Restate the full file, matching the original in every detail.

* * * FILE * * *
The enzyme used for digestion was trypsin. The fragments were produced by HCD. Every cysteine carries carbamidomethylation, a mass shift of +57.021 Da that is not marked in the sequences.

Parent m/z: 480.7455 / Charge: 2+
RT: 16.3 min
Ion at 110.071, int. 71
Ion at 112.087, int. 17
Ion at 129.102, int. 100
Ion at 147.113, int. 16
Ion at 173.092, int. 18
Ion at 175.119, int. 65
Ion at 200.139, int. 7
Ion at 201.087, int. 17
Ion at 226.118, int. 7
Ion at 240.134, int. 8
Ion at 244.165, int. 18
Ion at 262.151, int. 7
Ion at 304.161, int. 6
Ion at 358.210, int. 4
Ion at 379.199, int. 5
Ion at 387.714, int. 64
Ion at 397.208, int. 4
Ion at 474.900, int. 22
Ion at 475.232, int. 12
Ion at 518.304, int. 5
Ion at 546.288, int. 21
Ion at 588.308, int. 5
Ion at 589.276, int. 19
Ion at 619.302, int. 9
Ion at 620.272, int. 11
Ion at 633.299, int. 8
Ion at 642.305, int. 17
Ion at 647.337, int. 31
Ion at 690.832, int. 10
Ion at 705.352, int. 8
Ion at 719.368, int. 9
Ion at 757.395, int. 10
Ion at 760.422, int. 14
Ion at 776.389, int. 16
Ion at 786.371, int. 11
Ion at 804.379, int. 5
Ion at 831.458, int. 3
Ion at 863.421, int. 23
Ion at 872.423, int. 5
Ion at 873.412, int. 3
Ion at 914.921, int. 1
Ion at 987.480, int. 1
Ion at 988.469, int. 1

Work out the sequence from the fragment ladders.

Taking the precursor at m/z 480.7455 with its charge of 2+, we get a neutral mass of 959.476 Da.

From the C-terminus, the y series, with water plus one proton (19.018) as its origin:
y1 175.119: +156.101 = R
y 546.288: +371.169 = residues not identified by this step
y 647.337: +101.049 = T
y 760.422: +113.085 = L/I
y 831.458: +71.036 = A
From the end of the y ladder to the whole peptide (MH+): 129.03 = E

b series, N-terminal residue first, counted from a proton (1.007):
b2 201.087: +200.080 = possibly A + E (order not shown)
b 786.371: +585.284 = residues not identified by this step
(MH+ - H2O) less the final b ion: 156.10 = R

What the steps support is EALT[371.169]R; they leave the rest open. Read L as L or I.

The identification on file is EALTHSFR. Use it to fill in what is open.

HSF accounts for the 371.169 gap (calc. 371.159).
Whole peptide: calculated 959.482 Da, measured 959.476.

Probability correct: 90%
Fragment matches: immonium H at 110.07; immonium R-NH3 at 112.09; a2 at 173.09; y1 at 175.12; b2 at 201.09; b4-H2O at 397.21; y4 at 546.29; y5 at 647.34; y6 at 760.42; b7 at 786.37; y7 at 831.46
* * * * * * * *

The enzyme used for digestion was trypsin. The fragments were produced by HCD. Every cysteine carries carbamidomethylation, a mass shift of +57.021 Da that is not marked in the sequences.

Parent m/z: 480.7455 / Charge: 2+
RT: 16.3 min
Ion at 110.071, int. 71
Ion at 112.087, int. 17
Ion at 129.102, int. 100
Ion at 147.113, int. 16
Ion at 173.092, int. 18
Ion at 175.119, int. 65
Ion at 200.139, int. 7
Ion at 201.087, int. 17
Ion at 226.118, int. 7
Ion at 240.134, int. 8
Ion at 244.165, int. 18
Ion at 262.151, int. 7
Ion at 304.161, int. 6
Ion at 358.210, int. 4
Ion at 379.199, int. 5
Ion at 387.714, int. 64
Ion at 397.208, int. 4
Ion at 474.900, int. 22
Ion at 475.232, int. 12
Ion at 518.304, int. 5
Ion at 546.288, int. 21
Ion at 588.308, int. 5
Ion at 589.276, int. 19
Ion at 619.302, int. 9
Ion at 620.272, int. 11
Ion at 633.299, int. 8
Ion at 642.305, int. 17
Ion at 647.337, int. 31
Ion at 690.832, int. 10
Ion at 705.352, int. 8
Ion at 719.368, int. 9
Ion at 757.395, int. 10
Ion at 760.422, int. 14
Ion at 776.389, int. 16
Ion at 786.371, int. 11
Ion at 804.379, int. 5
Ion at 831.458, int. 3
Ion at 863.421, int. 23
Ion at 872.423, int. 5
Ion at 873.412, int. 3
Ion at 914.921, int. 1
Ion at 987.480, int. 1
Ion at 988.469, int. 1

Work out the sequence from the fragment ladders.

Taking the precursor at m/z 480.7455 with its charge of 2+, we get a neutral mass of 959.476 Da.

From the C-terminus, the y series, with water plus one proton (19.018) as its origin:
y1 175.119: +156.101 = R
y 546.288: +371.169 = residues not identified by this step
y 647.337: +101.049 = T
y 760.422: +113.085 = L/I
y 831.458: +71.036 = A
From the end of the y ladder to the whole peptide (MH+): 129.03 = E

b series, N-terminal residue first, counted from a proton (1.007):
b2 201.087: +200.080 = possibly A + E (order not shown)
b 786.371: +585.284 = residues not identified by this step
(MH+ - H2O) less the final b ion: 156.10 = R

What the steps support is EALT[371.169]R; they leave the rest open. Read L as L or I.

The identification on file is EALTHSFR. Use it to fill in what is open.

HSF accounts for the 371.169 gap (calc. 371.159).
Whole peptide: calculated 959.482 Da, measured 959.476.

Probability correct: 90%
Fragment matches: immonium H at 110.07; immonium R-NH3 at 112.09; a2 at 173.09; y1 at 175.12; b2 at 201.09; b4-H2O at 397.21; y4 at 546.29; y5 at 647.34; y6 at 760.42; b7 at 786.37; y7 at 831.46